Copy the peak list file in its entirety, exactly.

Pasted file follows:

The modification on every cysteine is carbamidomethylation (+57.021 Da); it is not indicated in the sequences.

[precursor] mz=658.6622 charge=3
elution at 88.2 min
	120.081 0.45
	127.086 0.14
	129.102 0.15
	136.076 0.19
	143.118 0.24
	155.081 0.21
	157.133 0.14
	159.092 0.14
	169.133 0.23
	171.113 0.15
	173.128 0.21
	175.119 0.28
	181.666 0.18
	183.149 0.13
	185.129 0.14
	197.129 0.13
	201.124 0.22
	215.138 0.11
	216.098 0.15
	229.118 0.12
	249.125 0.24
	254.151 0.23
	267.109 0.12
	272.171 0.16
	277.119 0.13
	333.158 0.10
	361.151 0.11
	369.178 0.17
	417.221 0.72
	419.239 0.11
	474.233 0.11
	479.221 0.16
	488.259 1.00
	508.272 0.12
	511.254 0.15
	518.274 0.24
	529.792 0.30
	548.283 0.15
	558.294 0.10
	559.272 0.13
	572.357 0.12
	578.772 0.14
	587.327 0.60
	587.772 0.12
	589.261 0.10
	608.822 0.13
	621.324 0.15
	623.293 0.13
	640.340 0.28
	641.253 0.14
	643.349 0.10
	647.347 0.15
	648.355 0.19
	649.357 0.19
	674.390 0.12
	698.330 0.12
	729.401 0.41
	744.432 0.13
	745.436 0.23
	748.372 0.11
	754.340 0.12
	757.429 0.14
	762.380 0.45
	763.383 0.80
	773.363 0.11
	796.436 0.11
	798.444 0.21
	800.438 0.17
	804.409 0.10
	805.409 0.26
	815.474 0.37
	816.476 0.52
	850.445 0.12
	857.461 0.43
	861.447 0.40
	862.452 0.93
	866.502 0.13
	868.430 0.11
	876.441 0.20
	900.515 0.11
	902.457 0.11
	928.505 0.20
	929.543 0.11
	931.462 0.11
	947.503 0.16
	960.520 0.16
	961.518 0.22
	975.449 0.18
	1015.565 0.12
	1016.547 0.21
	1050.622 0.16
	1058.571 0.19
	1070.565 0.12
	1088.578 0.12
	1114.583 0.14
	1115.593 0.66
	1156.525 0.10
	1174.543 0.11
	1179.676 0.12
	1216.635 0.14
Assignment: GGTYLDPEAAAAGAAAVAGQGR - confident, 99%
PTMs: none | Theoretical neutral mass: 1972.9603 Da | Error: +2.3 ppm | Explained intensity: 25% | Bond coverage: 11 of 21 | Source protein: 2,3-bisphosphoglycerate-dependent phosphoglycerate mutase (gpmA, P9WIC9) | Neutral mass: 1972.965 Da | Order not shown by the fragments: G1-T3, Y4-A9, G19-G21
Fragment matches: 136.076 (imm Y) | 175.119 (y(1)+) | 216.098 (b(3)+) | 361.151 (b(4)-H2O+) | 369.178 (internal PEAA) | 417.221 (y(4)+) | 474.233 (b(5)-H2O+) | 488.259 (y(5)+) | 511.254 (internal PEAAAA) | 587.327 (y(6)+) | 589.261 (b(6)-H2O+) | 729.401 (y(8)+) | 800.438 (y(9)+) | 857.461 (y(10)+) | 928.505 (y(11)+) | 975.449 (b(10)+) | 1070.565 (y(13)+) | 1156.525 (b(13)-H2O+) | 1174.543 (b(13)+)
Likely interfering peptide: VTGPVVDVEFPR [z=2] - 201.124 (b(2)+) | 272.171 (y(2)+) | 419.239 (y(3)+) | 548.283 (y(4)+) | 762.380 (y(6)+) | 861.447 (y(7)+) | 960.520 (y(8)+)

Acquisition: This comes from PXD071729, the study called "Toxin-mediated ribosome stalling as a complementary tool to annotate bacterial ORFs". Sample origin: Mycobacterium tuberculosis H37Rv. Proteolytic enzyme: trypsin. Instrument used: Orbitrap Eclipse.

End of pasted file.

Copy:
The modification on every cysteine is carbamidomethylation (+57.021 Da); it is not indicated in the sequences.

[precursor] mz=658.6622 charge=3
elution at 88.2 min
	120.081 0.45
	127.086 0.14
	129.102 0.15
	136.076 0.19
	143.118 0.24
	155.081 0.21
	157.133 0.14
	159.092 0.14
	169.133 0.23
	171.113 0.15
	173.128 0.21
	175.119 0.28
	181.666 0.18
	183.149 0.13
	185.129 0.14
	197.129 0.13
	201.124 0.22
	215.138 0.11
	216.098 0.15
	229.118 0.12
	249.125 0.24
	254.151 0.23
	267.109 0.12
	272.171 0.16
	277.119 0.13
	333.158 0.10
	361.151 0.11
	369.178 0.17
	417.221 0.72
	419.239 0.11
	474.233 0.11
	479.221 0.16
	488.259 1.00
	508.272 0.12
	511.254 0.15
	518.274 0.24
	529.792 0.30
	548.283 0.15
	558.294 0.10
	559.272 0.13
	572.357 0.12
	578.772 0.14
	587.327 0.60
	587.772 0.12
	589.261 0.10
	608.822 0.13
	621.324 0.15
	623.293 0.13
	640.340 0.28
	641.253 0.14
	643.349 0.10
	647.347 0.15
	648.355 0.19
	649.357 0.19
	674.390 0.12
	698.330 0.12
	729.401 0.41
	744.432 0.13
	745.436 0.23
	748.372 0.11
	754.340 0.12
	757.429 0.14
	762.380 0.45
	763.383 0.80
	773.363 0.11
	796.436 0.11
	798.444 0.21
	800.438 0.17
	804.409 0.10
	805.409 0.26
	815.474 0.37
	816.476 0.52
	850.445 0.12
	857.461 0.43
	861.447 0.40
	862.452 0.93
	866.502 0.13
	868.430 0.11
	876.441 0.20
	900.515 0.11
	902.457 0.11
	928.505 0.20
	929.543 0.11
	931.462 0.11
	947.503 0.16
	960.520 0.16
	961.518 0.22
	975.449 0.18
	1015.565 0.12
	1016.547 0.21
	1050.622 0.16
	1058.571 0.19
	1070.565 0.12
	1088.578 0.12
	1114.583 0.14
	1115.593 0.66
	1156.525 0.10
	1174.543 0.11
	1179.676 0.12
	1216.635 0.14
Assignment: GGTYLDPEAAAAGAAAVAGQGR - confident, 99%
PTMs: none | Theoretical neutral mass: 1972.9603 Da | Error: +2.3 ppm | Explained intensity: 25% | Bond coverage: 11 of 21 | Source protein: 2,3-bisphosphoglycerate-dependent phosphoglycerate mutase (gpmA, P9WIC9) | Neutral mass: 1972.965 Da | Order not shown by the fragments: G1-T3, Y4-A9, G19-G21
Fragment matches: 136.076 (imm Y) | 175.119 (y(1)+) | 216.098 (b(3)+) | 361.151 (b(4)-H2O+) | 369.178 (internal PEAA) | 417.221 (y(4)+) | 474.233 (b(5)-H2O+) | 488.259 (y(5)+) | 511.254 (internal PEAAAA) | 587.327 (y(6)+) | 589.261 (b(6)-H2O+) | 729.401 (y(8)+) | 800.438 (y(9)+) | 857.461 (y(10)+) | 928.505 (y(11)+) | 975.449 (b(10)+) | 1070.565 (y(13)+) | 1156.525 (b(13)-H2O+) | 1174.543 (b(13)+)
Likely interfering peptide: VTGPVVDVEFPR [z=2] - 201.124 (b(2)+) | 272.171 (y(2)+) | 419.239 (y(3)+) | 548.283 (y(4)+) | 762.380 (y(6)+) | 861.447 (y(7)+) | 960.520 (y(8)+)

Acquisition: This comes from PXD071729, the study called "Toxin-mediated ribosome stalling as a complementary tool to annotate bacterial ORFs". Sample origin: Mycobacterium tuberculosis H37Rv. Proteolytic enzyme: trypsin. Instrument used: Orbitrap Eclipse.